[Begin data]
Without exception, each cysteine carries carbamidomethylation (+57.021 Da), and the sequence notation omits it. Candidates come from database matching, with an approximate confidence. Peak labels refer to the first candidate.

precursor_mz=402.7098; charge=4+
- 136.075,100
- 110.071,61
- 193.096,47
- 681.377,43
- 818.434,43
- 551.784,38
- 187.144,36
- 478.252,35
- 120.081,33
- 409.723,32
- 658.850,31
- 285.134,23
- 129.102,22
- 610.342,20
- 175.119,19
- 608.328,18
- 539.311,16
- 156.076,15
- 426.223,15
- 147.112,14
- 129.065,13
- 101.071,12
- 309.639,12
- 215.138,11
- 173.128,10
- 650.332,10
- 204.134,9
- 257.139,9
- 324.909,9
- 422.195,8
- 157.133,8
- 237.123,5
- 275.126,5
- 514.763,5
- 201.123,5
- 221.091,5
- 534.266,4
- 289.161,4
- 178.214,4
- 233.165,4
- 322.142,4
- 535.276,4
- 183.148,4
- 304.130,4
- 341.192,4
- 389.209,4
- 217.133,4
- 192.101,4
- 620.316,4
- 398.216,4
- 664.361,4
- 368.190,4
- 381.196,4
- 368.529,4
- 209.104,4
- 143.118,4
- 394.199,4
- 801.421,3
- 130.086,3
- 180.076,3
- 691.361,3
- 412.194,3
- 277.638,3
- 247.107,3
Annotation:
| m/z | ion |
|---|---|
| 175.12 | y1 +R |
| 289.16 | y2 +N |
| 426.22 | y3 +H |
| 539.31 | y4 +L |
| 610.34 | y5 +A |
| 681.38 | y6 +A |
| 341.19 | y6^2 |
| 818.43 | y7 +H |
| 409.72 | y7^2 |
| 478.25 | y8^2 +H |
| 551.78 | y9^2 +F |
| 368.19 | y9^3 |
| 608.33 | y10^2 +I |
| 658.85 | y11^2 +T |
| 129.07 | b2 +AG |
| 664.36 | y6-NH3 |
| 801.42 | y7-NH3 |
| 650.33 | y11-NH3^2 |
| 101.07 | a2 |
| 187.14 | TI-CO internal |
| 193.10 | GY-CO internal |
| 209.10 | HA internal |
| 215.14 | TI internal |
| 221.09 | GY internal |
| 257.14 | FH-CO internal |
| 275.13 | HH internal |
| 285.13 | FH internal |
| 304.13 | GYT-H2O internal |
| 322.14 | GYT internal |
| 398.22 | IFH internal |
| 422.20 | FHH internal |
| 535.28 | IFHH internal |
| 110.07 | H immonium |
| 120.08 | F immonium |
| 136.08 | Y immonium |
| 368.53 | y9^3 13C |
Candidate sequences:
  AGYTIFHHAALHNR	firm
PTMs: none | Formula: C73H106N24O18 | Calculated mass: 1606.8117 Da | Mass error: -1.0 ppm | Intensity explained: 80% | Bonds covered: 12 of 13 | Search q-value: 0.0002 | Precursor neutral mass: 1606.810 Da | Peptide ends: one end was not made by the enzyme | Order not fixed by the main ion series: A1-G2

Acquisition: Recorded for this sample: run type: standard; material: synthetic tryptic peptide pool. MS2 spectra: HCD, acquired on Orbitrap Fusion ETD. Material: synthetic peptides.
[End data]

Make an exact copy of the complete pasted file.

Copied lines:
Without exception, each cysteine carries carbamidomethylation (+57.021 Da), and the sequence notation omits it. Candidates come from database matching, with an approximate confidence. Peak labels refer to the first candidate.

precursor_mz=402.7098; charge=4+
- 136.075,100
- 110.071,61
- 193.096,47
- 681.377,43
- 818.434,43
- 551.784,38
- 187.144,36
- 478.252,35
- 120.081,33
- 409.723,32
- 658.850,31
- 285.134,23
- 129.102,22
- 610.342,20
- 175.119,19
- 608.328,18
- 539.311,16
- 156.076,15
- 426.223,15
- 147.112,14
- 129.065,13
- 101.071,12
- 309.639,12
- 215.138,11
- 173.128,10
- 650.332,10
- 204.134,9
- 257.139,9
- 324.909,9
- 422.195,8
- 157.133,8
- 237.123,5
- 275.126,5
- 514.763,5
- 201.123,5
- 221.091,5
- 534.266,4
- 289.161,4
- 178.214,4
- 233.165,4
- 322.142,4
- 535.276,4
- 183.148,4
- 304.130,4
- 341.192,4
- 389.209,4
- 217.133,4
- 192.101,4
- 620.316,4
- 398.216,4
- 664.361,4
- 368.190,4
- 381.196,4
- 368.529,4
- 209.104,4
- 143.118,4
- 394.199,4
- 801.421,3
- 130.086,3
- 180.076,3
- 691.361,3
- 412.194,3
- 277.638,3
- 247.107,3
Annotation:
| m/z | ion |
|---|---|
| 175.12 | y1 +R |
| 289.16 | y2 +N |
| 426.22 | y3 +H |
| 539.31 | y4 +L |
| 610.34 | y5 +A |
| 681.38 | y6 +A |
| 341.19 | y6^2 |
| 818.43 | y7 +H |
| 409.72 | y7^2 |
| 478.25 | y8^2 +H |
| 551.78 | y9^2 +F |
| 368.19 | y9^3 |
| 608.33 | y10^2 +I |
| 658.85 | y11^2 +T |
| 129.07 | b2 +AG |
| 664.36 | y6-NH3 |
| 801.42 | y7-NH3 |
| 650.33 | y11-NH3^2 |
| 101.07 | a2 |
| 187.14 | TI-CO internal |
| 193.10 | GY-CO internal |
| 209.10 | HA internal |
| 215.14 | TI internal |
| 221.09 | GY internal |
| 257.14 | FH-CO internal |
| 275.13 | HH internal |
| 285.13 | FH internal |
| 304.13 | GYT-H2O internal |
| 322.14 | GYT internal |
| 398.22 | IFH internal |
| 422.20 | FHH internal |
| 535.28 | IFHH internal |
| 110.07 | H immonium |
| 120.08 | F immonium |
| 136.08 | Y immonium |
| 368.53 | y9^3 13C |
Candidate sequences:
  AGYTIFHHAALHNR	firm
PTMs: none | Formula: C73H106N24O18 | Calculated mass: 1606.8117 Da | Mass error: -1.0 ppm | Intensity explained: 80% | Bonds covered: 12 of 13 | Search q-value: 0.0002 | Precursor neutral mass: 1606.810 Da | Peptide ends: one end was not made by the enzyme | Order not fixed by the main ion series: A1-G2

Acquisition: Recorded for this sample: run type: standard; material: synthetic tryptic peptide pool. MS2 spectra: HCD, acquired on Orbitrap Fusion ETD. Material: synthetic peptides.